Externality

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In economics, an externality (or transaction spillover) is a cost or benefit, not transmitted through prices[1], incurred by a party who did not agree to the action causing the cost or benefit. A benefit in this case is called a positive externality or external benefit, while a cost is called a negative externality or external cost.

In these cases in a competitive market, prices do not reflect the full costs or benefits of producing or consuming a product or service, producers and consumers may either not bear all of the costs or not reap all of the benefits of the economic activity, and too much or too little of the good will be produced or consumed in terms of overall costs and benefits to society. For example, manufacturing that causes air pollution imposes costs on the whole society, while fire-proofing a home improves the fire safety of neighbors. If there exist external costs such as pollution, the good will be overproduced by a competitive market, as the producer does not take into account the external costs when producing the good. If there are external benefits, such as in areas of education or public safety, too little of the good would be produced by private markets as producers and buyers do not take into account the external benefits to others. Here, overall cost and benefit to society is defined as the sum of the economic benefits and costs for all parties involved.[2][3]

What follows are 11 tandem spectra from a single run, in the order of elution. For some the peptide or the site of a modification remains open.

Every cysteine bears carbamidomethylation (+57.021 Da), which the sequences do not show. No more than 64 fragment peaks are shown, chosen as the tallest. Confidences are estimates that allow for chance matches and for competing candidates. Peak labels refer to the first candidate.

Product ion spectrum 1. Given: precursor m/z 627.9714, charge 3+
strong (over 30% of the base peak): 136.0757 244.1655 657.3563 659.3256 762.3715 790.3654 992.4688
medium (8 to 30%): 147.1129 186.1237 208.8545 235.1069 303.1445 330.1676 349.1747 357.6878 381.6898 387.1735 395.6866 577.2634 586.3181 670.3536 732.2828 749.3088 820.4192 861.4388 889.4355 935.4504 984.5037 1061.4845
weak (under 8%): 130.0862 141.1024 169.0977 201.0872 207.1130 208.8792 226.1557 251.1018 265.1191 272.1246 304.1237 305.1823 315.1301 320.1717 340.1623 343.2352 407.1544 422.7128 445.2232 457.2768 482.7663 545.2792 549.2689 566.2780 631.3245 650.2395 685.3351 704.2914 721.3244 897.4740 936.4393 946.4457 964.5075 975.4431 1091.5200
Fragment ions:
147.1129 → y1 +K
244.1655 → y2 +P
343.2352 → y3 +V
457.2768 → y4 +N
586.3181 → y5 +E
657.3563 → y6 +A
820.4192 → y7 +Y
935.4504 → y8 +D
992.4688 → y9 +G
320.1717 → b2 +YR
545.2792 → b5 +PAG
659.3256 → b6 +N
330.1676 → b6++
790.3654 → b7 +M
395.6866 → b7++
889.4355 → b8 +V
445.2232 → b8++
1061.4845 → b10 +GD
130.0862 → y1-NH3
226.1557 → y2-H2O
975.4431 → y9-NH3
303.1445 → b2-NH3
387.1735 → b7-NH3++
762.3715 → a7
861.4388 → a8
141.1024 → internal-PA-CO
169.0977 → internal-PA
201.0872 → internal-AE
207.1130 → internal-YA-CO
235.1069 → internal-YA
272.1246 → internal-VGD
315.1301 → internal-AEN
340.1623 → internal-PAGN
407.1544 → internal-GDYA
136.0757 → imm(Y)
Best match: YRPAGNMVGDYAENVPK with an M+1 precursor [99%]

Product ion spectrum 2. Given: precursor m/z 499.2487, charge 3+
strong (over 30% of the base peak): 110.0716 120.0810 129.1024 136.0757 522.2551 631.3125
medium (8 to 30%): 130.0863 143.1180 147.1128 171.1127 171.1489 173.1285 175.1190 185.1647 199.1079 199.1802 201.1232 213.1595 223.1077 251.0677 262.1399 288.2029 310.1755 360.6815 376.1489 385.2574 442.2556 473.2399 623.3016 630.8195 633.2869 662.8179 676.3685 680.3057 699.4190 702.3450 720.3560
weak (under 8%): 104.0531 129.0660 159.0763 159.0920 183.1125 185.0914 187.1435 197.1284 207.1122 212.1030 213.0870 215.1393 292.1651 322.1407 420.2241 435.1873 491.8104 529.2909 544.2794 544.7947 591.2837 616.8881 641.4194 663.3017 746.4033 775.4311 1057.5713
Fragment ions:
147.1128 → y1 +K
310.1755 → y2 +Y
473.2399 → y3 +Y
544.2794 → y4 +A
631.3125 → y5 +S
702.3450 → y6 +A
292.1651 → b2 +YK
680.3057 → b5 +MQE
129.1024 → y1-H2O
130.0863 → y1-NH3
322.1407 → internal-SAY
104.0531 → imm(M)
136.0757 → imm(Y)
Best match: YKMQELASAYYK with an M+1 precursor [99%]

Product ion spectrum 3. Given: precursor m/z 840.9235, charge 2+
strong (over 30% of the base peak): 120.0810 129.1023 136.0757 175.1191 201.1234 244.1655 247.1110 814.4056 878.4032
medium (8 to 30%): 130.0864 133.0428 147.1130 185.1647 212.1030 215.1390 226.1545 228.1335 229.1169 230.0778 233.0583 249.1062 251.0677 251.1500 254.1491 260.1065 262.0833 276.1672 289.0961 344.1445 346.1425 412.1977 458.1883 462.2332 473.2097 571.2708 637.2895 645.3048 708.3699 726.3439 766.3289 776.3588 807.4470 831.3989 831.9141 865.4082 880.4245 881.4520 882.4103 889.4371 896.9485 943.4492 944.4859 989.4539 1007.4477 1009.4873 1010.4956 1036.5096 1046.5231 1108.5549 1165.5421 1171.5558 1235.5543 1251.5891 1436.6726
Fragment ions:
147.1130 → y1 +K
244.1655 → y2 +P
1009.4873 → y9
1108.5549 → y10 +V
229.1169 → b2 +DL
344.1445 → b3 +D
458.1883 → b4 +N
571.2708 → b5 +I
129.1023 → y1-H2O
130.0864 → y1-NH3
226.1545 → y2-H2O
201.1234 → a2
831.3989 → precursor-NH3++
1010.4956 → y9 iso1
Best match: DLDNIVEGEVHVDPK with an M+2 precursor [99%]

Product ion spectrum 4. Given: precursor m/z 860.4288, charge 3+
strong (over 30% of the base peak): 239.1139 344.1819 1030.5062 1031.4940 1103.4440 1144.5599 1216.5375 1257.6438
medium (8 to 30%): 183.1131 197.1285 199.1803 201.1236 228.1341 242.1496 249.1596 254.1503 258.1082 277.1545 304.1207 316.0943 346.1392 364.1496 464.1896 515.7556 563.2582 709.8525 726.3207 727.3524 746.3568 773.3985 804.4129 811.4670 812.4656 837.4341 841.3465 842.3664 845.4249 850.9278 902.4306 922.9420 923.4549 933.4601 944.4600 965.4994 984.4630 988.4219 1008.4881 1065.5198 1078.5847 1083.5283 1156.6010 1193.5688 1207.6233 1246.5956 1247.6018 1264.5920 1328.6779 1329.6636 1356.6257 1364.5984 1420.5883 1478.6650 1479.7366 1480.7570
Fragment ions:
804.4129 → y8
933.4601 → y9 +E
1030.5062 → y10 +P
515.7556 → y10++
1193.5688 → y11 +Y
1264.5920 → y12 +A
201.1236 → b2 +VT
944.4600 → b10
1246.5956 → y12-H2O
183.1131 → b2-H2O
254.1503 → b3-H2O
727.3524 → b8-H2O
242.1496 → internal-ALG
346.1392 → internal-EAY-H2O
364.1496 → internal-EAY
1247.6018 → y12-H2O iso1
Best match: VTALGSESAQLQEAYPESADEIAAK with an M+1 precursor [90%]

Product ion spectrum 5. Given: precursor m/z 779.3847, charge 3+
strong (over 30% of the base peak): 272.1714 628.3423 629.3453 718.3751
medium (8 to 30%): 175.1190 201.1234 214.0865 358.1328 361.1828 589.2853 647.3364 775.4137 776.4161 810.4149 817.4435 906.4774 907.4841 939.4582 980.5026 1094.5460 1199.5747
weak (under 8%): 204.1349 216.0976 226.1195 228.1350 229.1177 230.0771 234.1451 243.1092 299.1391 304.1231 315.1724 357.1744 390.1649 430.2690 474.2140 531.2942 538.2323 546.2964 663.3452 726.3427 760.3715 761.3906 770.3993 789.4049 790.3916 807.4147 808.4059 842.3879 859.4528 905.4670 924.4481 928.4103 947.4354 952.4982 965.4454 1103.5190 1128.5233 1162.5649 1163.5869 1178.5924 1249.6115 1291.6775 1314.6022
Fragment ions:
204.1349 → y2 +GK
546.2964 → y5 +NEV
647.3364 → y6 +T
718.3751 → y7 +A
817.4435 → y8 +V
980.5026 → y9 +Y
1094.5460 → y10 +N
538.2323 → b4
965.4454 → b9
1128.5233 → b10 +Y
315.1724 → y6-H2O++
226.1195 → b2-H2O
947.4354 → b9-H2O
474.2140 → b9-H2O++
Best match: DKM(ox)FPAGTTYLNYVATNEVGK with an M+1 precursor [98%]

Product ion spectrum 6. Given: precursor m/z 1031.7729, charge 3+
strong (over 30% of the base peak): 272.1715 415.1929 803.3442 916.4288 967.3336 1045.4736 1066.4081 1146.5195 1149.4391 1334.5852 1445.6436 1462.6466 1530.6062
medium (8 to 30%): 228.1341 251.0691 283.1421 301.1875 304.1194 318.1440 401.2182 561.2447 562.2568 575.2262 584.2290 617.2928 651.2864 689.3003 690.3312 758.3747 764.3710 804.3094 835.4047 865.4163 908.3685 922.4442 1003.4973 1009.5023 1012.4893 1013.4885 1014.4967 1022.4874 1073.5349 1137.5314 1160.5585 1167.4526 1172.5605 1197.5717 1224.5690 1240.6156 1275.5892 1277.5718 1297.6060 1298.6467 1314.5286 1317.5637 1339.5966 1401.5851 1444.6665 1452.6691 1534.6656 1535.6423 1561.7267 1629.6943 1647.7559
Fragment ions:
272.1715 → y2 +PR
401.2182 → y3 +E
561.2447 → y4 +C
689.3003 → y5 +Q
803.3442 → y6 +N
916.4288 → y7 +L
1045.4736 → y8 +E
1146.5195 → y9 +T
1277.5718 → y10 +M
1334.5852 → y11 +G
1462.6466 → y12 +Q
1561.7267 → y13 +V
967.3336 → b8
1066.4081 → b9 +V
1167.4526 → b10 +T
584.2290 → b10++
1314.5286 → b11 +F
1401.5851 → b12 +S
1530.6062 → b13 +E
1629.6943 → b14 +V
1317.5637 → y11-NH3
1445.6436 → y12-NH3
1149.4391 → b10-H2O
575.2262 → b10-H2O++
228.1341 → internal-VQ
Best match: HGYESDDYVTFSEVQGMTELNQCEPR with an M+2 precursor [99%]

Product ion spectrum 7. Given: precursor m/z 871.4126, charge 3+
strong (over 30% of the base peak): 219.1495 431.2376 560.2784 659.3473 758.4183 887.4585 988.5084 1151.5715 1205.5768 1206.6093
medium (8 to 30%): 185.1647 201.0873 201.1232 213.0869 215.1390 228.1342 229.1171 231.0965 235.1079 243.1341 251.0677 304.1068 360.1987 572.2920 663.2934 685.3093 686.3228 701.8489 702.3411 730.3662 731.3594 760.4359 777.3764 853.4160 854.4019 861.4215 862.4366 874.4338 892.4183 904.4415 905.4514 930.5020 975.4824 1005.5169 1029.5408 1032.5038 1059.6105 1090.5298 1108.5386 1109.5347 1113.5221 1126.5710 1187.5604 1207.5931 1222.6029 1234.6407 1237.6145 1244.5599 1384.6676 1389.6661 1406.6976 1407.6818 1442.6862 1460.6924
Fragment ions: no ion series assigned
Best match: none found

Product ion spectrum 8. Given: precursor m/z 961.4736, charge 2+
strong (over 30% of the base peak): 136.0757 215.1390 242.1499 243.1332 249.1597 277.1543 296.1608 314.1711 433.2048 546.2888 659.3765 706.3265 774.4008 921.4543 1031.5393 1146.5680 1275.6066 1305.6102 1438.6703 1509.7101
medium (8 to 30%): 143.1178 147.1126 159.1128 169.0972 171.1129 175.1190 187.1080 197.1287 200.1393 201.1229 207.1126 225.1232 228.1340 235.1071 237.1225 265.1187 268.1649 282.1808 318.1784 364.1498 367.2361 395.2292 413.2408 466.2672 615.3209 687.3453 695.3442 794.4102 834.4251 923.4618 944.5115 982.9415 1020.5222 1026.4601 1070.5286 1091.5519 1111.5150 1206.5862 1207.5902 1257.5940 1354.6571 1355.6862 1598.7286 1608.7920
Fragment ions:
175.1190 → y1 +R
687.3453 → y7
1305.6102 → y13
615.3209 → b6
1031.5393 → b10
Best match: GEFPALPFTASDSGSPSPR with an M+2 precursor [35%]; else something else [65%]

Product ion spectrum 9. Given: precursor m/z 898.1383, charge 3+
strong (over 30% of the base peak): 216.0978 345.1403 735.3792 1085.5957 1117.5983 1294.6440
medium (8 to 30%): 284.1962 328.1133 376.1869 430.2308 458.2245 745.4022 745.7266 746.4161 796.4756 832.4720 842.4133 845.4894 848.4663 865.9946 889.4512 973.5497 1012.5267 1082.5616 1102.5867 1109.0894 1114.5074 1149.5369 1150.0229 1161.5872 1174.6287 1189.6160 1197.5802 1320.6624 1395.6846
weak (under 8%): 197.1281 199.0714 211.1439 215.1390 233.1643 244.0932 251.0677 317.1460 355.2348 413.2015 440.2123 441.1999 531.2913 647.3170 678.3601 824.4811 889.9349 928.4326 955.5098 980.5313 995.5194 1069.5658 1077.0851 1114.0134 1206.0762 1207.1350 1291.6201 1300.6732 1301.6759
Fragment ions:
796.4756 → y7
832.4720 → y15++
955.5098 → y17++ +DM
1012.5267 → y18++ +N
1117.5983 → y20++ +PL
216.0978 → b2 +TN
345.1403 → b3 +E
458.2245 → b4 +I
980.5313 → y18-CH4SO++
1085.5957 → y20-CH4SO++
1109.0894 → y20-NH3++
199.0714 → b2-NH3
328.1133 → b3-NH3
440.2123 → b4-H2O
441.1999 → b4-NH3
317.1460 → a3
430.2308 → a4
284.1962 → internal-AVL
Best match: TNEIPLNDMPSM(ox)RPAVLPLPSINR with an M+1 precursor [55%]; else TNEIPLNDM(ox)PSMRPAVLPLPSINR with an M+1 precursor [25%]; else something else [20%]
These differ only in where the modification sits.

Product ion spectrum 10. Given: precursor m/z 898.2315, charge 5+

Contents

Implications

Standard economic theory states that any voluntary exchange is mutually beneficial to both parties involved in the trade. This is because either the buyer or the seller would refuse the trade, if it won't benefit both. However, an exchange can cause additional effects on third parties. From the perspective of those affected, these effects may be negative (pollution from a factory), or positive (honey bees that pollinate the garden). Welfare economics has shown that the existence of externalities results in outcomes that are not socially optimal. Those who suffer from external costs do so involuntarily, while those who enjoy external benefits do so at no cost.

A voluntary exchange may reduce societal welfare if external costs exist. The person who is affected by the negative externalities in the case of air pollution will see it as lowered utility: either subjective displeasure or potentially explicit costs, such as higher medical expenses. The externality may even be seen as a trespass on their lungs, violating their property rights. Thus, an external cost may pose an ethical or political problem. Alternatively, it might be seen as a case of poorly defined property rights, as with, for example, pollution of bodies of water that may belong to no-one (either figuratively, in the case of publicly-owned, or literally, in some countries and/or legal traditions).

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